“I also note that all who think this should be handled scientifically overestimate science. What scientist concerned about his reputation is going to show up to examine evidence of a “seamonster”/ History shows that this number is close to zero!”

    The answer is not zero, but near 100%. Scientists would love to find a sea monster. But they’re not going to believe in the existence of sea monsters without conclusive evidence of sea monsters. Scientists have examined many strange washed-up carcasses in the past, and have determined them to be the decayed remains of known creatures, so history does not support your close to zero claim. Science is not the villain because it doesn’t have “faith” in something that has yet to be proven. That’s what protects us from believing in untrue things.

    “Note:The ancient Romans and the American Moundbuilders were familiar with a caddy-like creature.”

    The ancient Romans were also familiar with centaurs, unicorns and cyclops, but that’s not evidence of their existence. 🙂

    @praetorian: “If John Kirk says this is legitimate, it’s legitimate.” My mantra is, “If James Randi says this is legitimate, it sure as heck is legitimate and he’s a million dollars poorer.” 🙂 I’m more inclined to take the word of those who have something to lose rather than something to gain, if I have to take the word of anyone at all.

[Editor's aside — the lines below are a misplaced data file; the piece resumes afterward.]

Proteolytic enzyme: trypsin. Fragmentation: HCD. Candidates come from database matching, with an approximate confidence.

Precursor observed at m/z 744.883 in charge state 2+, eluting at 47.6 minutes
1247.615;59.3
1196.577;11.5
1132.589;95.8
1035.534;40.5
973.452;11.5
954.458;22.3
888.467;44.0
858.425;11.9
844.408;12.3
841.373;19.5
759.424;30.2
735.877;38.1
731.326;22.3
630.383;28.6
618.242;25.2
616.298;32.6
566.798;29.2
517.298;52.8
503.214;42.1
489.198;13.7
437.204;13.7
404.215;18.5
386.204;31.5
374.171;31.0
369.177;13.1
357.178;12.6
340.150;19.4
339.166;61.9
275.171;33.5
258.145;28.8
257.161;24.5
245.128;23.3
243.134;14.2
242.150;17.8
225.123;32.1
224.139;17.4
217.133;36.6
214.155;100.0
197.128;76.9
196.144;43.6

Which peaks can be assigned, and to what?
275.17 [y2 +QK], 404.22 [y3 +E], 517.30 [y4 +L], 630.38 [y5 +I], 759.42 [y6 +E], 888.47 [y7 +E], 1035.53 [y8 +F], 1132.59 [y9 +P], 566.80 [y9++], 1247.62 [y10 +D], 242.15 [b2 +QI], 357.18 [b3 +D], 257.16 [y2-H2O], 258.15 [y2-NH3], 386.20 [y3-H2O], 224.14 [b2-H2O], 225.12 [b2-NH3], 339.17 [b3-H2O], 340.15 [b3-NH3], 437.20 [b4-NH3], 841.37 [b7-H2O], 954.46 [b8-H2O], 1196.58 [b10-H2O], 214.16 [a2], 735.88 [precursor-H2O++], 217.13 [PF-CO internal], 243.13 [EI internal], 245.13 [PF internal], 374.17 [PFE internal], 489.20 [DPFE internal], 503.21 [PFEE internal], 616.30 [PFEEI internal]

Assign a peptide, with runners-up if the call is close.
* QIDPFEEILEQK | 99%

“That is because paranormal subjects lie beyond the purview of scientific inquiry. ”

    Cryptozoologists don’t claim what they do is in the realm of the “paranormal”. Also, anything that deals with our world is most assuredly within the purview of scientific inquiry. If it exists in or affects our world, it can be tested and measured and falls under the realm of science. If it doesn’t exist in or affect our world, it doesn’t matter whether it exists or not. Consequently, most any “paranormal” claim and all cryptozoological claims fall under the purview of the scientific method.

    “It’s unfair for to disparage cryptozoologists for failing to employ proper scientific methodologies since mainstream science denies them the tools required to conduct rigorous scientific research.”

    What tools exist that are in the sole possession of mainstream science and are denied to cryptozoologists? I can think of one dissident astronomer who was denied telescope time in America forcing a move to Europe, but cryptozoology needs neither telescopes nor particle smashers to conduct their research, probably the only scientific tools large and expensive enough to be rare and under the control of “mainstream science”. Not having access to a tool also has nothing to do with employing the scientific method or not.

    “Cryptozoological inquiry will be messy and imperfect as long as this situation persists and researchers will of course turn to the media for funding and publicity. The resources simply aren’t coming from anywhere else.”